I would strongly discourage any further such actions. Get your circuit and software working before you touch that motor again unless you can get a 3-phase brushless motor controller that can handle the current rating of your motor, which , according to my calculations is about 21A @ 48V.
1000W can do a lot of damage if something goes wrong. If you used current limiting power resistors that allow enough current to pass to get the motor spinning but not enough to drive a load then you could safely test your circuit and your software with the 48V motor.

I'm not saying your wrong, but isn't the circuit I'm using already bipolar? I was doing some research and came across the circuit (I attached a picture). I know it is for stepper motors but its sort of the same concept and it is labeled as bipolar.

Ha , ha , ha, now we're really in trouble ..... XD

Sorry to have to tell you this but you are confusing the use of the word "bipolar". The word "bipolar" when used in reference to power supplies or circuits, means "having plus and minus voltage, like +/-12V for an op amp or +/- 150V for an audio amplifier.

The term "bipolar", when used in reference to STEPPER motors, means

Bipolar motor[edit] Bipolar motors have a single winding per phase. The current in a winding needs to be reversed in order to reverse a magnetic pole, so the driving circuit must be more complicated, typically with an H-bridge arrangement (however there are several off-the-shelf driver chips available to make this a simple affair). There are two leads per phase, none are common. Static friction effects using an H-bridge have been observed with certain drive topologies.[2] Dithering the stepper signal at a higher frequency than the motor can respond to will reduce this "static friction" effect. Because windings are better utilized, they are more powerful than a unipolar motor of the same weight. This is due to the physical space occupied by the windings. A unipolar motor has twice the amount of wire in the same space, but only half used at any point in time, hence is 50% efficient (or approximately 70% of the torque output available). Though a bipolar stepper motor is more complicated to drive, the abundance of driver chips means this is much less difficult to achieve.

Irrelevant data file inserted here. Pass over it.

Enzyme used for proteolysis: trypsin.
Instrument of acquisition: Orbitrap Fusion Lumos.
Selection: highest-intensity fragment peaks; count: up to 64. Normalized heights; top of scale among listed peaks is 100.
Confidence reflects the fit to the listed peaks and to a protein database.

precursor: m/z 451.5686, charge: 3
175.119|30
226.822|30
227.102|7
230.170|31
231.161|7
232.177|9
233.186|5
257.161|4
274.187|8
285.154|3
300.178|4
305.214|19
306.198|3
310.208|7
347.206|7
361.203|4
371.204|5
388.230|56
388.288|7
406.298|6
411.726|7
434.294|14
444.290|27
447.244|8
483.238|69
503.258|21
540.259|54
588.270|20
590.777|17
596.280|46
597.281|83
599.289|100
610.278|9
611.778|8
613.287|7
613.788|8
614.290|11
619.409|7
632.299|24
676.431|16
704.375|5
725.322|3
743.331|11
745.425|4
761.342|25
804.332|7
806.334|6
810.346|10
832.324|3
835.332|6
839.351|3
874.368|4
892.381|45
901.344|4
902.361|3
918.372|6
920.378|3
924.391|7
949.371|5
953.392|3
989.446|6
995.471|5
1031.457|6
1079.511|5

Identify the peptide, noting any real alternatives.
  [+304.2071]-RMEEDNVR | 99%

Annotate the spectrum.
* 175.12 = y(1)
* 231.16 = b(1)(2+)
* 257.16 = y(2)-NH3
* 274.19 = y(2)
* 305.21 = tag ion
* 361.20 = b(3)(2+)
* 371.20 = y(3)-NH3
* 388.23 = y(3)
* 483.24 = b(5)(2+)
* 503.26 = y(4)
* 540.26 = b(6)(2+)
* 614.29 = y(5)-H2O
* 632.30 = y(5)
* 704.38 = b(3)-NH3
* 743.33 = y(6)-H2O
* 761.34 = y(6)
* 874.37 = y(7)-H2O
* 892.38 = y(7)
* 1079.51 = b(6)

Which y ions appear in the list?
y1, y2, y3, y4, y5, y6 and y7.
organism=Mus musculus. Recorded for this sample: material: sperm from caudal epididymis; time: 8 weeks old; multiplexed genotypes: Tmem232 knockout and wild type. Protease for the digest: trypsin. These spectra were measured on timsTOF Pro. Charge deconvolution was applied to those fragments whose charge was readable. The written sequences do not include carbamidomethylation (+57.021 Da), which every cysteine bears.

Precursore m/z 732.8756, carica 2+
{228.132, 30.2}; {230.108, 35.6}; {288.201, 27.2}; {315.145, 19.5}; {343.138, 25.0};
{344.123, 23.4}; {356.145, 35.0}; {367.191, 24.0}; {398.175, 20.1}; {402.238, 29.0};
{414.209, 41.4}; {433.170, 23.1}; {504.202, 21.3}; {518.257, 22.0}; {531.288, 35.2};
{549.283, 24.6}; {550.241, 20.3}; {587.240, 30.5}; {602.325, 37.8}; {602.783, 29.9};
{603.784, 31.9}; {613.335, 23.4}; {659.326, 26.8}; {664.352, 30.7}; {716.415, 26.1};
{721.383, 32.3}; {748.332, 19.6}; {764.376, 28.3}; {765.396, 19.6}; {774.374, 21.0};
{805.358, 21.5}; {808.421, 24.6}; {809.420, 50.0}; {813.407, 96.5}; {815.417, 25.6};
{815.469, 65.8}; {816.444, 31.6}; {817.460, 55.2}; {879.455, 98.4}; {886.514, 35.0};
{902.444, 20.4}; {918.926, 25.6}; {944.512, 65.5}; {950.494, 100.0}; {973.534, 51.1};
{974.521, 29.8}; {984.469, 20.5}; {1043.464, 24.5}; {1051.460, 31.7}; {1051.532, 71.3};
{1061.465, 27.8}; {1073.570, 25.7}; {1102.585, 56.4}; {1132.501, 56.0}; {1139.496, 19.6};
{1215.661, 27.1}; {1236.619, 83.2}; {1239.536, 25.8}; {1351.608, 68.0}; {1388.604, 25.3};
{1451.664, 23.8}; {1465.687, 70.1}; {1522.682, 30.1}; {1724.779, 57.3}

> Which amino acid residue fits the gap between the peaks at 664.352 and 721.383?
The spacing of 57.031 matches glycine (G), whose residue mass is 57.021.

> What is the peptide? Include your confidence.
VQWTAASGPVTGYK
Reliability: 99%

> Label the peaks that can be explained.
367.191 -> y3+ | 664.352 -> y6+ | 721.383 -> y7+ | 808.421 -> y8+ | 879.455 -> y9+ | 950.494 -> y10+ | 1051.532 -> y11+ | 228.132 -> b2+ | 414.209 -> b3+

The current in a winding needs to be reversed in order to reverse a magnetic pole,

(hence the name "bipolar")

http://en.wikipedia.org/wiki/Stepper_motor

Thanks for the detailed response raschemmel. So I’m restarting the design process from the beginning and I would like to know if this circuit I attached Is a starting point. I will be ordering mosfet driver chips that accept low level logic signals. Does this circuit look like it will work? If not what should be added or removed.
The driver chip used in the ciruit is HIP4086 and the circuit is on its datasheet.

I don’t know where you got that circuit you just posted but it is not on the HIP4086 datacheet. (see attached)

However, I am familiar with the ics in that circuit and it appears to be a circuit that uses an analog voltage (at TP9) control speed and generates the PWM input signals for the 4086.

See page 2 of attached Application Note an9642 and pages 1 & 12 of the HIP4086 datasheet.

In the circuit you posted, the ICM7555 is a clock genertor (astable multivibrator) and the CA3260 are CMOS op amps. The 4049s are
CD4049Bs (see attached datasheet) , TTL /CMOS level converter-inverting buffers. (convert TTL-CMOS or CMOS -TTL)…
The reference voltage at TP9 (a simple voltage divider which in the schematic appears to be set at midpoint between Vdd and GND,